Search the Internet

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Search Engines

Best Search Tools Chart
The table outlines differences between major search engines (Google, Bing, and Yahoo!), and also lesser known ones. Includes tips on how to use them effectively.

Duck Duck Go
A search engine that does not track queries entered by users.

Internet Archive
The Wayback Machine allows you to search for earlier versions of web sites and track pages that are no longer online.

Metasearch Engines

Metasearch engines use several different search engines to produce a list of search results.

Subject Directories

Subject directories are web sites that list links to freely accessible online resources, usually organized by category.

Infomine
Maintained by librarians from the University of California, the directory lists various types of resources (databases, electronic journals, electronic books) for faculty, scholars, and students.

The Internet Public Library
ipl2 lists freely available resources by subject. Also includes links to international newspapers and magazines.

Digital Librarian: A Librarian’s Choice of the Best of the Web
Extensive lists of resources on popular and academic topics.

Open Directory Project
Contains links to various popular topics, organized by subject.

The Invisible Web

The Invisible Web refers to online content that is not indexed by search engines.

Bielefeld Academic Search Engine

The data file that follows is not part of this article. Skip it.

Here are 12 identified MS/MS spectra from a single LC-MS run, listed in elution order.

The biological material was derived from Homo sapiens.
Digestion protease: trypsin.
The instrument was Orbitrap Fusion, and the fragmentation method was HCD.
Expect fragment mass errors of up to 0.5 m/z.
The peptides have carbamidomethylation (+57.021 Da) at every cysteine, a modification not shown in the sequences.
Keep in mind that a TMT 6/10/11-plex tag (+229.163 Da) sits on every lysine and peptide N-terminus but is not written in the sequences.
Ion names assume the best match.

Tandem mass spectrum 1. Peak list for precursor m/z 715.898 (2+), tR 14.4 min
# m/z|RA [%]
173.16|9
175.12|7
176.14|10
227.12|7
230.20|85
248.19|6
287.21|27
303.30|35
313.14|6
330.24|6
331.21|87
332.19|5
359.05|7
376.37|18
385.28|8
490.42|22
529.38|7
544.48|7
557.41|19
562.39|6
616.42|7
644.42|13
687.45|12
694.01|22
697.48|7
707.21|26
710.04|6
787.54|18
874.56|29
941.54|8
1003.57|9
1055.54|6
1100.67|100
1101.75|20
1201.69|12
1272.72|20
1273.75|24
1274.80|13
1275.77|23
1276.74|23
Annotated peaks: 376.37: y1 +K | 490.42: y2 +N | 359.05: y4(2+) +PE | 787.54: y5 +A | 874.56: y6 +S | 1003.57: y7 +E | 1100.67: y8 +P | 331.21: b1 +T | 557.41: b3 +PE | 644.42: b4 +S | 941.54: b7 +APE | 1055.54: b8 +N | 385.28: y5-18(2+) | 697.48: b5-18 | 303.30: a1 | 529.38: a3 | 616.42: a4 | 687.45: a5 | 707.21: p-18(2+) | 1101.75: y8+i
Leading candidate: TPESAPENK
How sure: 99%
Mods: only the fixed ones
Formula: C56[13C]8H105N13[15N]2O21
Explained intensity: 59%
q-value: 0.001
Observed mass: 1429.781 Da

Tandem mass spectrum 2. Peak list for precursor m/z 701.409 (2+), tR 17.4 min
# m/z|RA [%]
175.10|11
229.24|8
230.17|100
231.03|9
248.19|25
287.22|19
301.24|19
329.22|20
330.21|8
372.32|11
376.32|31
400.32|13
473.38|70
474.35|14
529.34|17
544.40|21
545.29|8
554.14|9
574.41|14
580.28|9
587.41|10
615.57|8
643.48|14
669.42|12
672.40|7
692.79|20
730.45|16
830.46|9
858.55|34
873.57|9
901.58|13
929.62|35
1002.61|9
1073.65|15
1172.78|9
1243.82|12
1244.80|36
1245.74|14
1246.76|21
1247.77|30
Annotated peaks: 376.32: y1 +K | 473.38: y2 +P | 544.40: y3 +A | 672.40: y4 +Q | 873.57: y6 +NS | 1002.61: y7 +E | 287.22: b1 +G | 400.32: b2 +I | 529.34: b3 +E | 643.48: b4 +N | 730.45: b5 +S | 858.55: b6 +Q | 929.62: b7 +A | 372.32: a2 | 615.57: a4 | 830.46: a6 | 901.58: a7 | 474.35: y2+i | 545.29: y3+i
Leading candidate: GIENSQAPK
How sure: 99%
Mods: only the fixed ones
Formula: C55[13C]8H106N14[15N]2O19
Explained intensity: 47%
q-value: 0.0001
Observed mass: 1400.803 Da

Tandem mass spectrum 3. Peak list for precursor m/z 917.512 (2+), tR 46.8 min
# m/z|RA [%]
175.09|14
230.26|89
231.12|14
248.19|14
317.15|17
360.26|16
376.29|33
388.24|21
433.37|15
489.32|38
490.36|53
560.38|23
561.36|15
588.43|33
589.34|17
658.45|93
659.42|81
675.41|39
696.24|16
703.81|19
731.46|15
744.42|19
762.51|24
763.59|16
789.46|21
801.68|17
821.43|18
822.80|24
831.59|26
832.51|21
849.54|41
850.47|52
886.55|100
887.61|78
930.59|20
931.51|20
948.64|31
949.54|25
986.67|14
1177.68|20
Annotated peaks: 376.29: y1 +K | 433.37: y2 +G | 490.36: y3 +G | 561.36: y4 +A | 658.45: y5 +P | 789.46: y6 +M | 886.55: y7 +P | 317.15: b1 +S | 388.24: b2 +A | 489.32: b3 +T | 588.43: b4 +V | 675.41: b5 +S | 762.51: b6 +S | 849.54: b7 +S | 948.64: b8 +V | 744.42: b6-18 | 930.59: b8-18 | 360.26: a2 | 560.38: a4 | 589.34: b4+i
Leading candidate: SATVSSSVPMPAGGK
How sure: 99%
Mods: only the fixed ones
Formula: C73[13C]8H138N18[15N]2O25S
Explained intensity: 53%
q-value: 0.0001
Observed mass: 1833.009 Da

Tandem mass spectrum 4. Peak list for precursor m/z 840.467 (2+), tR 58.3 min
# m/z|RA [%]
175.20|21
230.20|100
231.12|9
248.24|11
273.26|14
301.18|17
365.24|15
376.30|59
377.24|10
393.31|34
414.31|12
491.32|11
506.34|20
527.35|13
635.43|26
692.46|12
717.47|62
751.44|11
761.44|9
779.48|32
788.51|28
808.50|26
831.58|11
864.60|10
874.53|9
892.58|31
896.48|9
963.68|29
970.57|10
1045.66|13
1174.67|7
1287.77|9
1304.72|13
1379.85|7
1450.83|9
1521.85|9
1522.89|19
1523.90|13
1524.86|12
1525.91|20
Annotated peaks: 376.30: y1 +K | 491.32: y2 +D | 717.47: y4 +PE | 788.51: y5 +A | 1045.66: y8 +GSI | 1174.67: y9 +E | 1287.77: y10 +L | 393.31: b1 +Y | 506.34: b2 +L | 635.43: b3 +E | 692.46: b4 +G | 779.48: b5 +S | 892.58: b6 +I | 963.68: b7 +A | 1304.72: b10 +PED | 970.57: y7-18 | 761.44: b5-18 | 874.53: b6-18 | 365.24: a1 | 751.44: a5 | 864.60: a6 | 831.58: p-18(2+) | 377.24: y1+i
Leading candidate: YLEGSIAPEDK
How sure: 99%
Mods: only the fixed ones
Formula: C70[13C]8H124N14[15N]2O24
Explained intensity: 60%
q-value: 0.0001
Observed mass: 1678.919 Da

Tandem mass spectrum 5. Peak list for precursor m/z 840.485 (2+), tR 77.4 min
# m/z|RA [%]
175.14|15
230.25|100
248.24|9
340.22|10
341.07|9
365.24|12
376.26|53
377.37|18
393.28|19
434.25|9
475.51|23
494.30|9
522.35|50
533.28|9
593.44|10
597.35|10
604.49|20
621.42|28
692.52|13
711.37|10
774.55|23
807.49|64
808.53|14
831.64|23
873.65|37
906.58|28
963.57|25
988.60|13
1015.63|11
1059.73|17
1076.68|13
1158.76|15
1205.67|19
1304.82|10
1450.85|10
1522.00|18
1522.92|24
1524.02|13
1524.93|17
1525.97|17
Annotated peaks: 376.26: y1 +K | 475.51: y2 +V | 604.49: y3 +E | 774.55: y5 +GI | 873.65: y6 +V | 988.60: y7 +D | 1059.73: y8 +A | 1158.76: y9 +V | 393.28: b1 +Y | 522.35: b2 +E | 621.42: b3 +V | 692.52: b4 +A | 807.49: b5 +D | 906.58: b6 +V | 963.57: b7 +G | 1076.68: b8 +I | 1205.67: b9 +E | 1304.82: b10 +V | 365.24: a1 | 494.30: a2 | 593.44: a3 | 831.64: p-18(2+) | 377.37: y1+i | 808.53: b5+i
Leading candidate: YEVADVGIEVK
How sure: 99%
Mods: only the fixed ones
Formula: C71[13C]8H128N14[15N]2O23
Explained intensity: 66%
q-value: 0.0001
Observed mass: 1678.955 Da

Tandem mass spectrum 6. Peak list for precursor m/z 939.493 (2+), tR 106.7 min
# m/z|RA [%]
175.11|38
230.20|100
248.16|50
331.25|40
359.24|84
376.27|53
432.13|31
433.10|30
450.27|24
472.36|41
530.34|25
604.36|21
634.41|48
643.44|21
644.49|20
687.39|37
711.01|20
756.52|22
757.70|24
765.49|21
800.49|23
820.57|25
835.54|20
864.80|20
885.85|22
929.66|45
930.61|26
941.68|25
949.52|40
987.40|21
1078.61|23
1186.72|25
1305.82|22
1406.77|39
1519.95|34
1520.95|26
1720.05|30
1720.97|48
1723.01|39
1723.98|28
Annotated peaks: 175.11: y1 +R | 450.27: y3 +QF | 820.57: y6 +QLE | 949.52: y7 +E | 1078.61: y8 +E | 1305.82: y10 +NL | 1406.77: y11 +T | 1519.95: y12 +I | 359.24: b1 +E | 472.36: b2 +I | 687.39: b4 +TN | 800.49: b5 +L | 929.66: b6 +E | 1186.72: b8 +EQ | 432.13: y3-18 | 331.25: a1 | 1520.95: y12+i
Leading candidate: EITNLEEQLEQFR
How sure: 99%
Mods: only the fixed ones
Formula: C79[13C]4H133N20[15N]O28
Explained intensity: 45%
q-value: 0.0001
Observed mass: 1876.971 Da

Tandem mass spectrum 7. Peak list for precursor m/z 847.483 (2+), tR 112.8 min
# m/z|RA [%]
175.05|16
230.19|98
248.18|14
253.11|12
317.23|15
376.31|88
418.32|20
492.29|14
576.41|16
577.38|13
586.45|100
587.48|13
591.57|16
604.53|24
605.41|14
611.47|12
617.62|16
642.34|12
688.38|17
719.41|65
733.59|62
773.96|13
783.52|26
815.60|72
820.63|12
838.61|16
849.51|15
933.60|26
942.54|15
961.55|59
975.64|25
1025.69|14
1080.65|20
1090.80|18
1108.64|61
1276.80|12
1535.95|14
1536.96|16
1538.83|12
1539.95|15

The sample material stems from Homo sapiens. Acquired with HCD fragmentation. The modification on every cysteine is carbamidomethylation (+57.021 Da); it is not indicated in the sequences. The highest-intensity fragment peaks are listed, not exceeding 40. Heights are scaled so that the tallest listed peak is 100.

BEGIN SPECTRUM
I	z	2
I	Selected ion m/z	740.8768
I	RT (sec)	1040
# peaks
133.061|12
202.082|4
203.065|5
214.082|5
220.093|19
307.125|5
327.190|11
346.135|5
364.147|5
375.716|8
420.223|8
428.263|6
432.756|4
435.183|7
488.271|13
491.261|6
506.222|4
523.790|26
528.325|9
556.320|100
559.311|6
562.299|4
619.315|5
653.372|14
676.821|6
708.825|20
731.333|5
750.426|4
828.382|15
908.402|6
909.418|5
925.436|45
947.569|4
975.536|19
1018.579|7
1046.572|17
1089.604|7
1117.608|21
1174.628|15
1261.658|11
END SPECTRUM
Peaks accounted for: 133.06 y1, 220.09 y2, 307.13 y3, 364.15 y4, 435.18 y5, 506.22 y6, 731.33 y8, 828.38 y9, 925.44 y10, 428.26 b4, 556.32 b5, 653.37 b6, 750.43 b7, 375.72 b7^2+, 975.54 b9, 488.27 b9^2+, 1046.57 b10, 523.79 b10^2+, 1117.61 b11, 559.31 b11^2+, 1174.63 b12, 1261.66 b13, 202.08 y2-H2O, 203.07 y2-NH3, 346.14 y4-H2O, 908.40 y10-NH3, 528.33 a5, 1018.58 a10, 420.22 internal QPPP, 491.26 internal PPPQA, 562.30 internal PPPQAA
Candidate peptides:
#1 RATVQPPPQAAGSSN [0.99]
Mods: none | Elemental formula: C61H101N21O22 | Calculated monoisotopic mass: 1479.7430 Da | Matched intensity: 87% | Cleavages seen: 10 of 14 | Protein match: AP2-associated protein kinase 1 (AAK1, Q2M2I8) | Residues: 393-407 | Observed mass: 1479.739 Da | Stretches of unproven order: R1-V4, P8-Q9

Powered by Bielefeld University Library, the search tool indexes academic, open-access resources, such as books, articles, and reports. Searches by author, title, subject, and content of documents.

Yovisto: Academic Video Search
A search engine that specializes in educational content, such as lectures and conferences.

Social Science Research Network
SSRN is an international group of researchers committed to sharing their scholarship world wide. The content is not restricted to social sciences, and includes humanities, law, and other disciplines.

Data.gov
Open-source web site of the US government that includes data, tools, and resources, listed by topic (education, health, weather, etc.)

Evaluating Web Resources

Critical Evaluation of Web Resources
Outlines five criteria that can be used to evaluate the usefulness, currency, and objectivity of a web site.

updated by: Agatha Barc

Last updated: August 14, 2014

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